Effects of Culture on Recovery From Transient Psychosis — article in Psychiatric Times

Check this out folks…very interesting. Unfortunately they don’t tackle the fact that we drug the heck out of people. The rest is very important still:

Read and colleagues27 suggested that a bias in mainstream psychiatry toward genetic explanations for psychotic symptomatology has led to a neglect of social stress and psychological trauma as factors in models for causation of psychosis. They blame this neglect on an aversion to “family blaming” as a causative factor. Psychiatrists viewed genetic explanations as being more politically acceptable. However, this aversion to psychosocial factors in causation of psychosis is not found in all modern cultures.

In some countries, the concept of “reactive” or “psychogenic” psychoses is widely used in clinical practice. The types of syndromes commonly considered psychogenic psychoses in Scandinavia spread over the general diagnostic categories in DSM-IV. These include schizophreniform disorder, brief psychotic disorder, schizoaffective disorder, delusional disorder, major depression with psychotic features, dissociative trance disorder, dissociative identity disorder, and posttraumatic stress disorder (PTSD).28 Thus, it is possible for all of these disorders to be considered psychogenic psychoses. (read the rest)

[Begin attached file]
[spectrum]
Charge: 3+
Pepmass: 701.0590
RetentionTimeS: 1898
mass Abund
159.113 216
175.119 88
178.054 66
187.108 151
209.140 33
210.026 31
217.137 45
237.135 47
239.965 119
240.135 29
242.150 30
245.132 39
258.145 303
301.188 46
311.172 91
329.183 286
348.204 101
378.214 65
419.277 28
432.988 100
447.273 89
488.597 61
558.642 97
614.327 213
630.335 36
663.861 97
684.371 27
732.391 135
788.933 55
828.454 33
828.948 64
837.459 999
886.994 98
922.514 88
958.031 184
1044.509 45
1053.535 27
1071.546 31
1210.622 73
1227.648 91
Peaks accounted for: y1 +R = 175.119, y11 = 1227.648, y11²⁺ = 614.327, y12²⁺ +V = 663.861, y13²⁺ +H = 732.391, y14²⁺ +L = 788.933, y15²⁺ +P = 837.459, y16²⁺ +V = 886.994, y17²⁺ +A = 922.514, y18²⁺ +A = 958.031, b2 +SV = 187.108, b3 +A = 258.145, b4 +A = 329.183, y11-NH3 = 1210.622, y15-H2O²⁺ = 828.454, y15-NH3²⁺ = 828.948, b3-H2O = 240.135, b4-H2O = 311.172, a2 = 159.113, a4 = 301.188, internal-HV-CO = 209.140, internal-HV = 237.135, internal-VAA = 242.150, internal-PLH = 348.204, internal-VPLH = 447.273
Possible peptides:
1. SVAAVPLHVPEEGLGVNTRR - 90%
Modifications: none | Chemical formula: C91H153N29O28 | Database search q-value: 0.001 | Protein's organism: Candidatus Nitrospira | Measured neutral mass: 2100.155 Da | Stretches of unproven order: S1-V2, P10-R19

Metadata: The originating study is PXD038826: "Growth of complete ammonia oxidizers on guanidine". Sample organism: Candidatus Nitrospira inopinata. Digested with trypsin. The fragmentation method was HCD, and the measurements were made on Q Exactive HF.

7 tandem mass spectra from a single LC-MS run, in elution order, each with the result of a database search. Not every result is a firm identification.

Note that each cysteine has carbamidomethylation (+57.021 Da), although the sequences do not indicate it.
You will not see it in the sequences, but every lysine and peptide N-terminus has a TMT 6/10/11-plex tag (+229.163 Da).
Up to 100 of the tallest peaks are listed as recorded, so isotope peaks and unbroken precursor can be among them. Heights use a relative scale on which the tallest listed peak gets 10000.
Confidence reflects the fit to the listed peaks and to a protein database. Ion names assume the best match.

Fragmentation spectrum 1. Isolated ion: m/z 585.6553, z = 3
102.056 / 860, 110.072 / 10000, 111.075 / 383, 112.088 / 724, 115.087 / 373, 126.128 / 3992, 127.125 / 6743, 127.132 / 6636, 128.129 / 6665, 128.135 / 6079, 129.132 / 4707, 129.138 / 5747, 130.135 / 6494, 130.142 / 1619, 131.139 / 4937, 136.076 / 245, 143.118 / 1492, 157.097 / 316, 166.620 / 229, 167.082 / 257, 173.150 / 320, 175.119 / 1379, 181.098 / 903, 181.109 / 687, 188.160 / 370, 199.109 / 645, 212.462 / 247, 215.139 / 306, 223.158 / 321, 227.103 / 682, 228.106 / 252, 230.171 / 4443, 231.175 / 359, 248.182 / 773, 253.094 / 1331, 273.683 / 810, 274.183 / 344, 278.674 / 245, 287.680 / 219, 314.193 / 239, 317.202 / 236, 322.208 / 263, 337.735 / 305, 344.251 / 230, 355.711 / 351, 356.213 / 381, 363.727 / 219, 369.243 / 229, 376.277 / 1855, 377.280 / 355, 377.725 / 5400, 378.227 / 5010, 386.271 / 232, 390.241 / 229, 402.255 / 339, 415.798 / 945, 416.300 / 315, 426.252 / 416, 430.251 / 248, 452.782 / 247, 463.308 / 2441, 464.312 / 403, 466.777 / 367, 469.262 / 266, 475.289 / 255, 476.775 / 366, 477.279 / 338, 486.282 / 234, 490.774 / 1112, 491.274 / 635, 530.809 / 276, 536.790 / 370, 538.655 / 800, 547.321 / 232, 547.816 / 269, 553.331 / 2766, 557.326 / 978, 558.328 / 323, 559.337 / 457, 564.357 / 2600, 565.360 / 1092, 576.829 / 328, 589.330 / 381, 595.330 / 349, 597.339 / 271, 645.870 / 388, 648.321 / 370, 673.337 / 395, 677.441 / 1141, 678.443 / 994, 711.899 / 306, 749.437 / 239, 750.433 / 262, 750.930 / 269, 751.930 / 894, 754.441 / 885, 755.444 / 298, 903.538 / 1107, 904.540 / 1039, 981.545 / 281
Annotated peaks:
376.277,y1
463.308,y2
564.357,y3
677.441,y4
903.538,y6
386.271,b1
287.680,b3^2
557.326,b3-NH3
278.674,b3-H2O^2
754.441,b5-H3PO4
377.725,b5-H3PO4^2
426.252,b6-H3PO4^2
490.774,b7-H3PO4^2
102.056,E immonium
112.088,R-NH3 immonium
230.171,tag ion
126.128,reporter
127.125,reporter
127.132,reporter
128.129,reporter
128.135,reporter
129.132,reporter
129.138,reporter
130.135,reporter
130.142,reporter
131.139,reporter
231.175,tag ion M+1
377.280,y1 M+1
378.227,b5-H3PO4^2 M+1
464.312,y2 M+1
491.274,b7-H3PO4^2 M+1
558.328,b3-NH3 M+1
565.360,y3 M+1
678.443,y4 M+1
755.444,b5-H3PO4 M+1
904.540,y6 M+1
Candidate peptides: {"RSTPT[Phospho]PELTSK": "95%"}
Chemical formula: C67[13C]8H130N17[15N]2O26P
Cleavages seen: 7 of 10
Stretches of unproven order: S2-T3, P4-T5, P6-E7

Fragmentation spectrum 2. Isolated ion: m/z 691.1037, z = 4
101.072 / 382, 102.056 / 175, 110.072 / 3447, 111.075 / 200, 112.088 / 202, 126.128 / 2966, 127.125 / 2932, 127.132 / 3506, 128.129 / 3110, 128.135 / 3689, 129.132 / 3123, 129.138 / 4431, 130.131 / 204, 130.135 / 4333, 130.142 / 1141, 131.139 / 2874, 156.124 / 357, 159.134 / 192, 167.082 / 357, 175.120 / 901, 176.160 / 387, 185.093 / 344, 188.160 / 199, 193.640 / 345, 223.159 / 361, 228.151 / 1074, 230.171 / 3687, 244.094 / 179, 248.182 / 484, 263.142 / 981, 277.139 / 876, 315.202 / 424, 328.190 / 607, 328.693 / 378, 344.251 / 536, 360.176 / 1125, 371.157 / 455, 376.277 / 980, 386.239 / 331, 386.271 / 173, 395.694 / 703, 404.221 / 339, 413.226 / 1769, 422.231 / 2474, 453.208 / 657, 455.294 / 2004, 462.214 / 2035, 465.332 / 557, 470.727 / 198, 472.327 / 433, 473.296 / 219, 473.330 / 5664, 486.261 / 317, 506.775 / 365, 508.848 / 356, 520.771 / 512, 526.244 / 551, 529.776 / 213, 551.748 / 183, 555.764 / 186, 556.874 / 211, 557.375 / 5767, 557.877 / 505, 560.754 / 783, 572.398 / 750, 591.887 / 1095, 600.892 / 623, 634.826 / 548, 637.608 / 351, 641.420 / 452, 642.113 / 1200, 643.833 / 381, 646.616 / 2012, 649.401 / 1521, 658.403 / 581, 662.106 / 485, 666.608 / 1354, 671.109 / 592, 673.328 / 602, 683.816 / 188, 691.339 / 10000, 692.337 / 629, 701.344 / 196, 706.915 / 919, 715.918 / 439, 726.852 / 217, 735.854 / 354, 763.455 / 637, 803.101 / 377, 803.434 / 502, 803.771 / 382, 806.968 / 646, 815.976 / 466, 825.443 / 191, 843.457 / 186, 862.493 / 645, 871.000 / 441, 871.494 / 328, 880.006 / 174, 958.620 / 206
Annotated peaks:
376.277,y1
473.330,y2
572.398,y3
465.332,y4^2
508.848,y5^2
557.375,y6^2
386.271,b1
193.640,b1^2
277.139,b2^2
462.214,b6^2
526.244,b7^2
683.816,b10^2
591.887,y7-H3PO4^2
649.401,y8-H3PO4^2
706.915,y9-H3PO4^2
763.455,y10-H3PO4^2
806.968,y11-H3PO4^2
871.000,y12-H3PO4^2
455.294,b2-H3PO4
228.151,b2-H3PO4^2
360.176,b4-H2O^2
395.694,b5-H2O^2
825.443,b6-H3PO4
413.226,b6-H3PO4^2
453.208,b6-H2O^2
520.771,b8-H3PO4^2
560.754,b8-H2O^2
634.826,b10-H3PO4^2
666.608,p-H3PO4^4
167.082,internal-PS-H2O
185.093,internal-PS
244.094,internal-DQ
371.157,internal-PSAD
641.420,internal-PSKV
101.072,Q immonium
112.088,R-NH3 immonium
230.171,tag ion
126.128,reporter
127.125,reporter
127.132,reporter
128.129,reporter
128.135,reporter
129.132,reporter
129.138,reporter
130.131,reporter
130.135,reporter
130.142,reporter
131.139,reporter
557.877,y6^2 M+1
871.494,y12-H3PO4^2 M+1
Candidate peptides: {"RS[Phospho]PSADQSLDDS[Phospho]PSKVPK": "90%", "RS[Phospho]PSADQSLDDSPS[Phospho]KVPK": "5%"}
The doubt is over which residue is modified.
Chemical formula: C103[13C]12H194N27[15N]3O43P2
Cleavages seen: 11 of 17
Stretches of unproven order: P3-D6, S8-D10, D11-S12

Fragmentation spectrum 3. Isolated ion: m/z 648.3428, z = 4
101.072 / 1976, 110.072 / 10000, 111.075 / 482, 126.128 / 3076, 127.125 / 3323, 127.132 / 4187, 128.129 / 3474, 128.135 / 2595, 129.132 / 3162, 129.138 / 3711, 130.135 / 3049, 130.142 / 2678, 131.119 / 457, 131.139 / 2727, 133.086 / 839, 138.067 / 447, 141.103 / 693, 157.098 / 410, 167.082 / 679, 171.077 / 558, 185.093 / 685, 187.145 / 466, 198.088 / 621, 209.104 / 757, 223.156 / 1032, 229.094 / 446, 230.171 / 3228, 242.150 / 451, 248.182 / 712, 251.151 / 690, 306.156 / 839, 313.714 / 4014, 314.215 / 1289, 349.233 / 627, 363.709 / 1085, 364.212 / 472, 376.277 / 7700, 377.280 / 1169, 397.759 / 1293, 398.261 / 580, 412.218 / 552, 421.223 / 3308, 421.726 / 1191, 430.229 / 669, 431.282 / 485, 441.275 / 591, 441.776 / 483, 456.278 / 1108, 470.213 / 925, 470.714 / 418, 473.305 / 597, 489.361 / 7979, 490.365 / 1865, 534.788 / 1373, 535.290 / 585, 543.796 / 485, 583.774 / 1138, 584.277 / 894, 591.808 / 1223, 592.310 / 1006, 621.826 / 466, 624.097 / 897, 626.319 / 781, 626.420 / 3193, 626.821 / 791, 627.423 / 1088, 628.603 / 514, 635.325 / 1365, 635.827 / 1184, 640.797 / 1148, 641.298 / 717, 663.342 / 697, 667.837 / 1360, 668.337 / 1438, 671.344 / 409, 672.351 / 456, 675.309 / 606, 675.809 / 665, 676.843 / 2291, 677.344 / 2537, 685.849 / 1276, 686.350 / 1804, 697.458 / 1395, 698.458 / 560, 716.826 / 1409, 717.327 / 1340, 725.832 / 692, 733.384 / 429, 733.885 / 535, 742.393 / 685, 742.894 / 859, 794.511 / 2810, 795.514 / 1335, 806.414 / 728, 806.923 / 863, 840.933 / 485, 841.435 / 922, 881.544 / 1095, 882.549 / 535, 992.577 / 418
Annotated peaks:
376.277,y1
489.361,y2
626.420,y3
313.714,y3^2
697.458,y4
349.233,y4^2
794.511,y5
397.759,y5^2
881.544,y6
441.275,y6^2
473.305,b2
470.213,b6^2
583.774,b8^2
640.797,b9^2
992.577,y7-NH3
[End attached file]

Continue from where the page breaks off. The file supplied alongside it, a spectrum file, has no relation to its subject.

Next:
That’s just a smidgeon of the article, please read the whole thing.

I hope I’ll be able to return to doing commentary soon. This begs for lots of it, but I’m still not able to do such work.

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About Monica Cassani

Author/Editor Beyond Meds: Everything Matters